Dredge (and Rainey) Report Dredging resumed; Aerial photography, September 27, 2011

Tuesday, September 27 – Dredging into Cell 5

Timmy picked me up at the public dock at 8 am, I dropped my gear at the camp and we were at the dredge site by 9:00 am.  Since the water level was back up, it was time to put more sediment into Cell 5, so Timmy untied the discharge hose from Cell 4 and we reconnected it to the discharge on the pontoon in Cell 5.

Figure 1. The discharge hose on the pontoon in Cell 5.

Figure 1. The discharge hose on the pontoon in Cell 5.

Timmy took salinity readings in the pond, and found it still high (10.8 ppm) following the storm even after the rain we’ve had recently. Immediately after Tropical Storm Lee inundated the marshes, the salinity was measured at 14 ppm where it should have been closer to 4 ppm. The natural hydrology of this area has been disrupted by the major navigation channels (Freshwater Bayou and ICWW) that cut through the natural ridges, and now where the marshes are not managed, tides bring in water which may be saline, instead of fresh rain water flushing the system. The canal was measured fresher (7.2 ppm) than the pond, so the dredge effluent would be beneficial with more than just sediment!

Back at the canal, we used a long cane to feel the bottom and mark where we had last dredged. The dredge was pushed back into position in the middle of the canal and we dropped a spud to hold it in place.  By 10:40 am, we were pumping mud. After 30 minutes, Timmy took the flat to the bank so he could make sure the discharge was working. While he was gone, Pete came by working the gator lines on the McIlhenny side of the canal. I had dropped the left cable and motioned to him to come close to the dredge, but he apparently didn’t see and squeezed between the bank and our marker poles.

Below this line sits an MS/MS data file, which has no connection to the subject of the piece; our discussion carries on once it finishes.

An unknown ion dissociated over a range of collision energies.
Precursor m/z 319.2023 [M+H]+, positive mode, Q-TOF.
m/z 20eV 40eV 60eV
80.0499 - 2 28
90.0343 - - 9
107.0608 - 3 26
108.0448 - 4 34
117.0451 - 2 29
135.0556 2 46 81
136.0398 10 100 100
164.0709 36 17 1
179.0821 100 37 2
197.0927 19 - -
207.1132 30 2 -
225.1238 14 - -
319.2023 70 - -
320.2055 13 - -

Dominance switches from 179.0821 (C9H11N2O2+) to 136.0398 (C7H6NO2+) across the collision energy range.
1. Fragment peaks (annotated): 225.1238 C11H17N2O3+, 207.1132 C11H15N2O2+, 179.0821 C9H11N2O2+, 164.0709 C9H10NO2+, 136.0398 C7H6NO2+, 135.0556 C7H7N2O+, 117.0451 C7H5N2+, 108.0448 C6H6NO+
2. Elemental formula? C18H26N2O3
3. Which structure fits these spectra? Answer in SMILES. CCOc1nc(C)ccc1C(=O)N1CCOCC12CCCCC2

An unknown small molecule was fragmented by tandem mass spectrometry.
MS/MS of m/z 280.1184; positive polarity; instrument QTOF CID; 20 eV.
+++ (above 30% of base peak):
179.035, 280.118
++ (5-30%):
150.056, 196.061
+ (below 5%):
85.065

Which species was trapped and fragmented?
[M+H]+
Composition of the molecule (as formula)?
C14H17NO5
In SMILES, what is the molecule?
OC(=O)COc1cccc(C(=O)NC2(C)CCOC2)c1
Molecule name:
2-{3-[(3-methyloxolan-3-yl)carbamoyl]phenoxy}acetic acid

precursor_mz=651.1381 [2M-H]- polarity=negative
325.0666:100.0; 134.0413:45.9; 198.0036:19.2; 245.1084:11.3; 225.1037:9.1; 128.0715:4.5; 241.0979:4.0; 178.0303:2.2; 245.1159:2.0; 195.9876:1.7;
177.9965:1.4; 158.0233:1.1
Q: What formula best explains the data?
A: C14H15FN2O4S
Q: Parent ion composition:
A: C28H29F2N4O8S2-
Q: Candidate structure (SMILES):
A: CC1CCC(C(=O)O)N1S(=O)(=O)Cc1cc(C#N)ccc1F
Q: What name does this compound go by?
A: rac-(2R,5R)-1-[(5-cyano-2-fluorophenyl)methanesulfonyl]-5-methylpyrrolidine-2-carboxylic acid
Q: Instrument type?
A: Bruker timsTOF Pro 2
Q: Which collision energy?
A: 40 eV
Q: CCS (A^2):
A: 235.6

Figure 2. All day view while dredging under the new canopy.

I kept watching for his return from the far end of the canal, when Timmy came back out from the pond with a thumbs-up. As Pete reached the dredge, I again dropped the cable and waved for him to come on the dredge side, but he powered through the shallow area next to the bank anyway, and his motors caught the cable and pulled it right out of the winch!

This necessitated a trip back to the headquarters to find an allen wrench for the set screw that holds the cable on. We ate a quick lunch, then took both boats back so that Timmy could leave me the flat after the cable was reattached. The pump was started again at 12:20 and I continued pumping until 5:00pm. How much material was moved is questionable since I was obviously overlapping with previously dredged areas. Working under the new canopy was wonderful and dredging went by quickly (maybe because I kept dozing off?).
At the end of the day, I took the canoe back out to view the results of the day. On my way to Cell 5, the low angle of sunlight was glinting off something at the edge of the marsh – one of our storm-stolen paddles was laying up on the edge of the marsh to the SE of the dock! In Cell 5, the 5.5 hours of pumping had resulted in a new subaerial delta and fluid mud.

Figure 3. Another delta in Cell 5 was created after 5.5 hours of pumping.

Figure 3. Another delta in Cell 5 was created after 5.5 hours of pumping.

 

 

 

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